Raita, a traditional Indian condiment consisting of cucumber and yogurt, makes a quick topping for simple sautéed fish fillets.
Active Time: 25 minutes |
Total Time: 25 minutes
1 small cucumber, peeled, seeded and diced
1 cup low-fat plain yogurt
2 tablespoons chopped fresh mint
1 tablespoon lime juice
1 small clove garlic, minced
1/2 teaspoon ground cumin
1/4 teaspoon salt
1/4 teaspoon pepper
1/3 cup all-purpose flour
1/2 teaspoon salt
1/4 teaspoon freshly ground pepper to taste
1 pound catfish, tilapia, haddock or other white fish fillets (see Notes), cut into 4 portions
1 tablespoon extra-virgin olive oil
To prepare raita: Combine cucumber, yogurt, mint, lime juice, garlic, cumin, 1/4 teaspoon salt and 1/4 teaspoon pepper in a small bowl. Serve immediately or cover and refrigerate for 30 minutes to allow flavors to blend.
To prepare fish: Combine flour, 1/2 teaspoon salt and 1/4 teaspoon pepper in a shallow dish; thoroughly dredge fillets (discard any leftover flour).
Heat oil in a large nonstick skillet over medium-high heat. Add the fish, working in batches if necessary, and cook until lightly browned and just opaque in the center, 3 to 4 minutes per side. Serve each portion of fish with about 1/4 cup raita each.
Per serving :
9 g Fat;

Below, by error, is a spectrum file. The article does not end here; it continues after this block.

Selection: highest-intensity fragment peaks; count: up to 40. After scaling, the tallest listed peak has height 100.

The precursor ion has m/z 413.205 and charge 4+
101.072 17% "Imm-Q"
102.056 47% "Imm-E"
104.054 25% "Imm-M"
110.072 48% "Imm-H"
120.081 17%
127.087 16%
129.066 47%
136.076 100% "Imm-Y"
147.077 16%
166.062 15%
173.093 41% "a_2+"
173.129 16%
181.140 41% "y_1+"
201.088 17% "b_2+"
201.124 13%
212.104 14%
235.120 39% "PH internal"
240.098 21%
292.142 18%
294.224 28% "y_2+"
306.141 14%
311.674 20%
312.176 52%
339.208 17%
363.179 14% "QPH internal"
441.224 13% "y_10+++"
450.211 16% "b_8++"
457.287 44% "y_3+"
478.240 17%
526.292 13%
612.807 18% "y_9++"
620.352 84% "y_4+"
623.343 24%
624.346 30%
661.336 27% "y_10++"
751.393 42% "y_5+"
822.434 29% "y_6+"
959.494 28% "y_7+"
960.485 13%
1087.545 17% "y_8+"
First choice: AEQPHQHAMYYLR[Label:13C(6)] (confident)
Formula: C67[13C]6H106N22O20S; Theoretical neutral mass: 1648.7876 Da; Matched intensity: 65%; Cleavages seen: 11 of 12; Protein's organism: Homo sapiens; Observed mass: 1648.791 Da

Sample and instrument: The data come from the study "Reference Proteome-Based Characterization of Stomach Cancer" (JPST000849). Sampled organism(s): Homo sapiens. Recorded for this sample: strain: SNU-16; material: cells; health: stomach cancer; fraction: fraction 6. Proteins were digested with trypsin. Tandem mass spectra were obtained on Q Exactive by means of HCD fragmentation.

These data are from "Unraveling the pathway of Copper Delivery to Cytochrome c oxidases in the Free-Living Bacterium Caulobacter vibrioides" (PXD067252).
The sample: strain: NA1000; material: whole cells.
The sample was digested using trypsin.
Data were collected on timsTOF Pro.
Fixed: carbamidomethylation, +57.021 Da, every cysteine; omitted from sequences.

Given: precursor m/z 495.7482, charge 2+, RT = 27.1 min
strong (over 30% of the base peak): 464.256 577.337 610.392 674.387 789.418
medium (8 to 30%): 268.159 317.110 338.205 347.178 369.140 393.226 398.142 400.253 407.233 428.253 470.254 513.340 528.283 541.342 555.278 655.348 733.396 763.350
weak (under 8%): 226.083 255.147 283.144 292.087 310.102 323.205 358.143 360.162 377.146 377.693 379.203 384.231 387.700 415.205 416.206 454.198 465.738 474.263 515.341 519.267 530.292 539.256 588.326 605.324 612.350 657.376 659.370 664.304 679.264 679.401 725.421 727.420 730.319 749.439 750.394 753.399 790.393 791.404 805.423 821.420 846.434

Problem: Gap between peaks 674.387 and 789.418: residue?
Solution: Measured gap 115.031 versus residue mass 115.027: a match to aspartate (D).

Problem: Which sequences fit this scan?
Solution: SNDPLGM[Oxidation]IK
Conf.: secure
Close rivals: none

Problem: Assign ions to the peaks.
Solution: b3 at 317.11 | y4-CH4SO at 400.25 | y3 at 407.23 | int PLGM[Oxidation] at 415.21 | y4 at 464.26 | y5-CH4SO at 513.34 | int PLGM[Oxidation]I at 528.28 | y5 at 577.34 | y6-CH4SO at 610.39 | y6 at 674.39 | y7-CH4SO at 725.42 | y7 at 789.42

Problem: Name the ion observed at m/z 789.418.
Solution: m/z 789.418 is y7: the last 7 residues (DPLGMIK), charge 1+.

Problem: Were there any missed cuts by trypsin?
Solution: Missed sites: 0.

2 g Sat;
5 g Mono;
45 mg Cholesterol;
12 g Carbohydrates;
15 g Protein;
1 g Fiber;
496 mg Sodium;
396 mg Potassium
1/2 Carbohydrate Serving
Exchanges: 1/2 starch, 3 lean meat, 1/2 fat
Tips & Notes
Make Ahead Tip: Cover and refrigerate the sauce (Step 1) for up to 2 days.
Notes: Catfish: Look for U.S. farmed catfish—it’s sustainably raised in non-polluting inland ponds and fed a mostly vegetarian diet.
Tilapia: U.S. farmed tilapia is the considered the best choice—it’s raised in closed-farming systems that protect the surrounding environment. Central and South American tilapia is considered a good alternative. Avoid farmed tilapia from China and Taiwan—where the fish farming pollutes the surrounding environment.
Haddock (Scrod): To get the best choice for the environment, ask for U.S. Atlantic “hook-and-line-caught” haddock—this method causes the least damage to the sea floor and has the least by catch.